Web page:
Possessor appears in an aspect ratio of approximately 1.78:1 on this Blu-ray Disc. Given the film’s visual choices, the Blu-ray looked mostly positive.
Sharpness was generally fine. A few shots could be a little soft, but the majority of the flick came across as fairly accurate and concise.
I noticed no issues with jagged edges or shimmering, and edge haloes were absent. No source flaws materialized either.
Colors tended toward teals, ambers, blues or reds and they could seem less than appealing, though the design contributed to that. While never particularly attractive, I thought the hues likely replicated the desired tones.
Blacks were dark and deep, and low-light shots exhibited decent clarity, though they could seem a bit murky at times. Across the board, this became a reasonably positive transfer.
As expected, the film’s DTS-HD MA 5.1 soundtrack emphasized atmospheric information, as the movie’s tone focused on a moody vibe. Some more engaging elements did appear, though.
In particular, violent effects cropped up in appropriate spots. These all melded together well to create an often subdued but engaging soundscape.
Audio quality satisfied, with speech that felt natural and concise. Music was warm and full as well.
Effects rarely stood out as impactful, but they showed positive clarity and range, with good oomph as necessary. Though not a showcase mix, the audio suited the film.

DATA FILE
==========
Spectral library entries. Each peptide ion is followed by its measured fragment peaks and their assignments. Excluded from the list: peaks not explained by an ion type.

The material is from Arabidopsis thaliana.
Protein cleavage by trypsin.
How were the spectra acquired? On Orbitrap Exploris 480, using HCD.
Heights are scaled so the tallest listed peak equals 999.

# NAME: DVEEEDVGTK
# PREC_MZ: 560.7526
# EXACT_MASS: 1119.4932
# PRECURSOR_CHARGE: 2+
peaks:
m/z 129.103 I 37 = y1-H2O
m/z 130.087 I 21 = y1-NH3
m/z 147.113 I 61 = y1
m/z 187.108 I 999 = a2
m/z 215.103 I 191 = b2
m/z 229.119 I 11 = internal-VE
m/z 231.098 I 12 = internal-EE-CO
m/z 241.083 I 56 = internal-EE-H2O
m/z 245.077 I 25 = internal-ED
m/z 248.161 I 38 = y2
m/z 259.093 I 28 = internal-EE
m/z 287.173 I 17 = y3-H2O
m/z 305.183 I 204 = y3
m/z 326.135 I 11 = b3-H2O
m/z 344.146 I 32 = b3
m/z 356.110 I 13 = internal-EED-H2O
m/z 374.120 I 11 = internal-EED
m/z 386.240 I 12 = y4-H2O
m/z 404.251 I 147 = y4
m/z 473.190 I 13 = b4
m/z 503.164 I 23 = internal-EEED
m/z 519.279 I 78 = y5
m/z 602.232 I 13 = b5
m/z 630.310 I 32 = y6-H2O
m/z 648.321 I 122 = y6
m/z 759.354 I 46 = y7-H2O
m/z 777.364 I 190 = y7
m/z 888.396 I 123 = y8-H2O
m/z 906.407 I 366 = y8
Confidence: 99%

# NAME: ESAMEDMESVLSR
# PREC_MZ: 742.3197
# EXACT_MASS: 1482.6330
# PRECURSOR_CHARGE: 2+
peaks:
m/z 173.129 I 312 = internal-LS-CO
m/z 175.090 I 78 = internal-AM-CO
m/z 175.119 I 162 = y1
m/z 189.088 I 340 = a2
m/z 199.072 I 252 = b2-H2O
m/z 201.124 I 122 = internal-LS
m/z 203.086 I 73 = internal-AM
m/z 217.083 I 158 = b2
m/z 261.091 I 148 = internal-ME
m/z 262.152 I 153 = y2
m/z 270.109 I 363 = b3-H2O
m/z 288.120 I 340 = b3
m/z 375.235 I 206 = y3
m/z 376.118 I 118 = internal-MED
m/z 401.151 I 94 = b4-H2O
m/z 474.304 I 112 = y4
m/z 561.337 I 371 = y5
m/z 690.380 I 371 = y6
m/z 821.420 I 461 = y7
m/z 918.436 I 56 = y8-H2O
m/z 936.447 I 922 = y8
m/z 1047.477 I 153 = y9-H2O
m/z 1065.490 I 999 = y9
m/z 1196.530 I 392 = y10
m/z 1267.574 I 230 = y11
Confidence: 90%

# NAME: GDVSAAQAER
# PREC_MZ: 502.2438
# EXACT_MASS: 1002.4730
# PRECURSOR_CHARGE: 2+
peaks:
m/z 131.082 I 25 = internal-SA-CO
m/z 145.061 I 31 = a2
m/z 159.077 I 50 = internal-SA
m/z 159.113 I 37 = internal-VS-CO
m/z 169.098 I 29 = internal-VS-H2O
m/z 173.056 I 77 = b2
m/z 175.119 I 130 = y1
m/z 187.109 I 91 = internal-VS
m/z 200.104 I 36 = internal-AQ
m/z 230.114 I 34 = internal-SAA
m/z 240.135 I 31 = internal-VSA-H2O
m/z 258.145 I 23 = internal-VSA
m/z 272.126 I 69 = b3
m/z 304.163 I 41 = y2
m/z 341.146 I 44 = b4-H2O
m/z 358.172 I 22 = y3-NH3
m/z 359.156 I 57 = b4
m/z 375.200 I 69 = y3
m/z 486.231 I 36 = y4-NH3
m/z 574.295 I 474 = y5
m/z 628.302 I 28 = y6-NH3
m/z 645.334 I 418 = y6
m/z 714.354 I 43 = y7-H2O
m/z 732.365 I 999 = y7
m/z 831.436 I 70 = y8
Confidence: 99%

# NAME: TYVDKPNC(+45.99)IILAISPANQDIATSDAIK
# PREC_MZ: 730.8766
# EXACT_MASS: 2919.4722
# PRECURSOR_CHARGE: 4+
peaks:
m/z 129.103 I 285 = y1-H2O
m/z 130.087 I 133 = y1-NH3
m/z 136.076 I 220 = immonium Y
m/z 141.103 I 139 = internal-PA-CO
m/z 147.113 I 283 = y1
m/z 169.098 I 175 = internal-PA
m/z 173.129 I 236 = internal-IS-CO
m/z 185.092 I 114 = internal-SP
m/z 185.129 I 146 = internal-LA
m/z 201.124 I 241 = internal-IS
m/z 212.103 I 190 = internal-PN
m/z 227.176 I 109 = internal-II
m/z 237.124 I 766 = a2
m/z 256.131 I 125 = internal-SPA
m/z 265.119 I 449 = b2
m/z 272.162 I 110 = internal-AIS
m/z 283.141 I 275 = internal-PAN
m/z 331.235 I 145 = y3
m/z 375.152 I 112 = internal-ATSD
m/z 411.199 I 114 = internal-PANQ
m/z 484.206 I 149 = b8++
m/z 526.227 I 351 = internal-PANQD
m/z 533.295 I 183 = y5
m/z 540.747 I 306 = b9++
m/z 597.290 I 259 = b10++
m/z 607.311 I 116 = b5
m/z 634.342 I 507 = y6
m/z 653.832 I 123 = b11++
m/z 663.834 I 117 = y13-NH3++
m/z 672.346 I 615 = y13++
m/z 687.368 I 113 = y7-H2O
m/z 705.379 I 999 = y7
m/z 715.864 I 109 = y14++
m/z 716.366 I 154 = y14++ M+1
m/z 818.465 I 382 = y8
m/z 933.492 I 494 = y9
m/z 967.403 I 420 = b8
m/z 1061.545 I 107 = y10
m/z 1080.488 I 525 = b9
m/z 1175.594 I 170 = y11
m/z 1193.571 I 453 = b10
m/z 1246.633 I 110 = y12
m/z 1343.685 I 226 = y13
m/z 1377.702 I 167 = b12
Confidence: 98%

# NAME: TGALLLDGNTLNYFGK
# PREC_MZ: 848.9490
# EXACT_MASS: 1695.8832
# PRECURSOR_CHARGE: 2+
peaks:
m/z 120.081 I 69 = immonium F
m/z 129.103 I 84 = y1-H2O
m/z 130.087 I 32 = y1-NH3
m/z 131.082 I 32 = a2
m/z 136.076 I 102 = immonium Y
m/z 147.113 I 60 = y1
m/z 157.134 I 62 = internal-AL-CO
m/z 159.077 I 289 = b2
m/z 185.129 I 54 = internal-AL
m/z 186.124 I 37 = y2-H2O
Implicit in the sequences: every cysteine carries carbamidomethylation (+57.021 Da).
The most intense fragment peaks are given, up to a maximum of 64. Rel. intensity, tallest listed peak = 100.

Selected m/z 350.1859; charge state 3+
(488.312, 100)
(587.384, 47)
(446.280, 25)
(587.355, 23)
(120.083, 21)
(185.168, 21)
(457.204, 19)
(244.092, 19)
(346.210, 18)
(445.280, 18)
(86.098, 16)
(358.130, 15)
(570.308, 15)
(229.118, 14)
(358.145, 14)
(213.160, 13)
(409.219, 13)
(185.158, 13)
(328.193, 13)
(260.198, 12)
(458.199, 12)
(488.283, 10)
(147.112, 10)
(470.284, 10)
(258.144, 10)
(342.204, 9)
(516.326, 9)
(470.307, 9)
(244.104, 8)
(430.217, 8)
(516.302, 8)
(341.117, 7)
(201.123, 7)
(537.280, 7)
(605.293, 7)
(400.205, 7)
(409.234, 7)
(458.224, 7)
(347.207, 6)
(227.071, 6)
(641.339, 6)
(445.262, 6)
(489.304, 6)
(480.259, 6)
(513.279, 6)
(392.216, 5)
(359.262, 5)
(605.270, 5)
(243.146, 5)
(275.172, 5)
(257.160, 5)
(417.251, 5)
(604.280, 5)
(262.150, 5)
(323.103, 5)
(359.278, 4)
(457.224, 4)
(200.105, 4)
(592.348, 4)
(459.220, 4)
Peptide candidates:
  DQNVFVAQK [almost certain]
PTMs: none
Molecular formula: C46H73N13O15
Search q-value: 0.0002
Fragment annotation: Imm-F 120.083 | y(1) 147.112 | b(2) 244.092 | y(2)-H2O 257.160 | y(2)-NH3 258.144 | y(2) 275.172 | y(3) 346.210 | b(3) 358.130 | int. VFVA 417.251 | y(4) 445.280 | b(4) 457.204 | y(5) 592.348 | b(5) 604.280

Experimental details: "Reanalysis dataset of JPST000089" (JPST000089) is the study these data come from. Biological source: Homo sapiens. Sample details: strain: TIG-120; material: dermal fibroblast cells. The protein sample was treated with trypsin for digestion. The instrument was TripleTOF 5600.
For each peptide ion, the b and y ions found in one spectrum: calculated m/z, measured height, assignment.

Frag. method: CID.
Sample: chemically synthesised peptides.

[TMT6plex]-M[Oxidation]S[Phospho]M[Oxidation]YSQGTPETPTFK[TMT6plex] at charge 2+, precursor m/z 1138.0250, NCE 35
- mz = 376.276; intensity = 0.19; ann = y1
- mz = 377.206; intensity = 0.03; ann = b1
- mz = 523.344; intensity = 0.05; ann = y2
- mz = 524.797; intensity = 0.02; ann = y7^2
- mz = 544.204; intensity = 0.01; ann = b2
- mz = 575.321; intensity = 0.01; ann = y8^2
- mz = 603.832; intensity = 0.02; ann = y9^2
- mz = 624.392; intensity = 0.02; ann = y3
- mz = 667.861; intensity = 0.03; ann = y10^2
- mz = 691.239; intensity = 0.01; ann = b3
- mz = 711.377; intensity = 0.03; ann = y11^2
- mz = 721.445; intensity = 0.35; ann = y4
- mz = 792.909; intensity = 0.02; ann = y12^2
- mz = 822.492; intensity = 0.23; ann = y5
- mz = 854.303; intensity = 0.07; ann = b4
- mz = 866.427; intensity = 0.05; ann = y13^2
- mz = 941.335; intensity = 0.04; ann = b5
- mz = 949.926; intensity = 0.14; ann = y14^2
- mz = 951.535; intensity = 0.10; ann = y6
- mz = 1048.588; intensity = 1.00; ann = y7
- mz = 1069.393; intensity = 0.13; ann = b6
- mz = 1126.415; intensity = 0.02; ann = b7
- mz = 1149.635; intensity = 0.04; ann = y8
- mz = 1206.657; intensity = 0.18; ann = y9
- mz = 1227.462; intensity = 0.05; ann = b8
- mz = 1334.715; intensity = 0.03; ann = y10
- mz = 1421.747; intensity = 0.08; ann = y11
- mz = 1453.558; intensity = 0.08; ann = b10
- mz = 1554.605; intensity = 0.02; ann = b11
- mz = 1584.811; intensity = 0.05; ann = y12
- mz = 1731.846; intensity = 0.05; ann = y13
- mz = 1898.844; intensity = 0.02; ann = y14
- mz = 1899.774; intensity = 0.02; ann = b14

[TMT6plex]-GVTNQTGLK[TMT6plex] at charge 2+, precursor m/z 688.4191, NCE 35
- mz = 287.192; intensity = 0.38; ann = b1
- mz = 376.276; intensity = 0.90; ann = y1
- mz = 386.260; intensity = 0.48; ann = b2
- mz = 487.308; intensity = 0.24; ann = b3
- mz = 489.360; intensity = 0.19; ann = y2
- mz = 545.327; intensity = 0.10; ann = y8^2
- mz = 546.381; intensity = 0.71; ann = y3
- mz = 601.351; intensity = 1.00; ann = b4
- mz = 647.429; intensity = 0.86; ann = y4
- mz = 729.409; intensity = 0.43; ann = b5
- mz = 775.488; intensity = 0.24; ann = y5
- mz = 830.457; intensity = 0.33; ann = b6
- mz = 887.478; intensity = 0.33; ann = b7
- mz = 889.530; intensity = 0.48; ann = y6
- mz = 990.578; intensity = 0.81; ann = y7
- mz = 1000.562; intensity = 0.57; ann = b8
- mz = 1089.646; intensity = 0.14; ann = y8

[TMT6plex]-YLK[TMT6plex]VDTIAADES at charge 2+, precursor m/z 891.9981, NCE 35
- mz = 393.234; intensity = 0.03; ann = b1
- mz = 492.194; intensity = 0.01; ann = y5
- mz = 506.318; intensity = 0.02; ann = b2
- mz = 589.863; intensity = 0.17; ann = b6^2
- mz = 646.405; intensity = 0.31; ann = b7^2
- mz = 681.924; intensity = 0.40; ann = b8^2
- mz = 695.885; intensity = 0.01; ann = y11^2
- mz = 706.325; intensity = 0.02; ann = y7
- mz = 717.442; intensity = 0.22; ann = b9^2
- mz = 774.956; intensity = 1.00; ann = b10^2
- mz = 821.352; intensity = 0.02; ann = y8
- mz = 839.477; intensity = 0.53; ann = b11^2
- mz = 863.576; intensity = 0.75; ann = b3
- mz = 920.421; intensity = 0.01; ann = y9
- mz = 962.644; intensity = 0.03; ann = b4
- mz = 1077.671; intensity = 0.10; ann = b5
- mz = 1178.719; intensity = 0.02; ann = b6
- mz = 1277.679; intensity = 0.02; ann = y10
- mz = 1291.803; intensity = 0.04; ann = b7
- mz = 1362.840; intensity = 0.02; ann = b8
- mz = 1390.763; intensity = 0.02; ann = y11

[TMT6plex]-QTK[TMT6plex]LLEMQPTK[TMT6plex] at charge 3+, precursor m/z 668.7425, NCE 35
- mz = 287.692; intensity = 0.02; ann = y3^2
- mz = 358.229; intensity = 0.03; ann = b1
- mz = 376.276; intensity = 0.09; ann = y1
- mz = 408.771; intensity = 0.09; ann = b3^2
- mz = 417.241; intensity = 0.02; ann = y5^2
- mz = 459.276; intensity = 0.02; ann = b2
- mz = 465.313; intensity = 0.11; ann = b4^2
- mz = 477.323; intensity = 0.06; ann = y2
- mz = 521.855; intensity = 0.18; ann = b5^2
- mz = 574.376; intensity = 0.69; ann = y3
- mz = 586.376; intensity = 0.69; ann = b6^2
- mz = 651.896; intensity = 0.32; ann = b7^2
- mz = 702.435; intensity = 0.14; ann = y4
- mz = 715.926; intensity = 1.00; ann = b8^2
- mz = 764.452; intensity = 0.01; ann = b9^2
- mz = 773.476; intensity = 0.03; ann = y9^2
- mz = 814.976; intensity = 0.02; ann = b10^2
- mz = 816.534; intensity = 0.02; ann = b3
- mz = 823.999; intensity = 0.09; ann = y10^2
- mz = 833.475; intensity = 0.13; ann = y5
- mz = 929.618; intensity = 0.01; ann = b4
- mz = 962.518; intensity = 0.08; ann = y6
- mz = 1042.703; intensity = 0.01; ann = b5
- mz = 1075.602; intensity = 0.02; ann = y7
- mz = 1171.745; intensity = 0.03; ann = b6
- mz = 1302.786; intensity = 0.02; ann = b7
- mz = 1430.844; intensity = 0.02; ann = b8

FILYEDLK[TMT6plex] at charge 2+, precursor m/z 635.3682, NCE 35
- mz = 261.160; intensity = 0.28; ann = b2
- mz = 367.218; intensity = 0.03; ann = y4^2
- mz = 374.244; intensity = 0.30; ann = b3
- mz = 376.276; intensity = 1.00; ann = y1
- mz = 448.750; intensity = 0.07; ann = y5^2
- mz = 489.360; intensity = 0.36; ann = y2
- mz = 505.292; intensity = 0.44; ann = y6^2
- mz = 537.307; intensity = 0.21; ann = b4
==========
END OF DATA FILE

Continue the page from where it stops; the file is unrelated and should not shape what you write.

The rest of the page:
A smattering of extras appear here, and a three Behind the Scenes featurettes fill a total of 37 minutes, 26 seconds. We find “A Heightened World” (10:31), “Identity Crisis” (14:43) and “The Joy of Practical” (12:12).
Across these, we hear from production designer Rupert Lazarus, writer/director Brendan Cronenberg, cinematographer Karim Hussain, special makeup designer Dan Martin, and actors Andrea Riseborough, Christopher Abbott, Tuppence Middleton, and Sean Bean.
Across these reels, we learn about production and visual design, various effects, photography and colors, story/characters, cast and performances.
Overall, the three featurettes add up to a pretty good look at Possessor. They mix technical and creative elements to form an informative view of the production.
Three Deleted Scenes appear. We get “Panic Attack” (3:46), “Reid’s In the Pool” (3:02) and “Wake Up and Count” (1:25).
“Attack” adds a little depth to Tasya’s crisis, and “Pool” offers a bit of exposition. “Count” just gives us a look at the technical issues connected to Tasya’s work. “Pool” becomes the only one that really goes anywhere.
The disc opens with ads for Synchronic, Cut Throat City, and Freaks (2019). We also find three trailers for Possessor.
As a mind-bending mix of sci-fi and action, Possessor offers the potential to become a dark, deep ride. While it toys with those achievements, it doesn’t quite get there, as it seems a little too underdeveloped. The Blu-ray brings generally positive picture and audio along with a few bonus materials. Though occasionally gripping, the movie doesn’t completely fulfill its goals.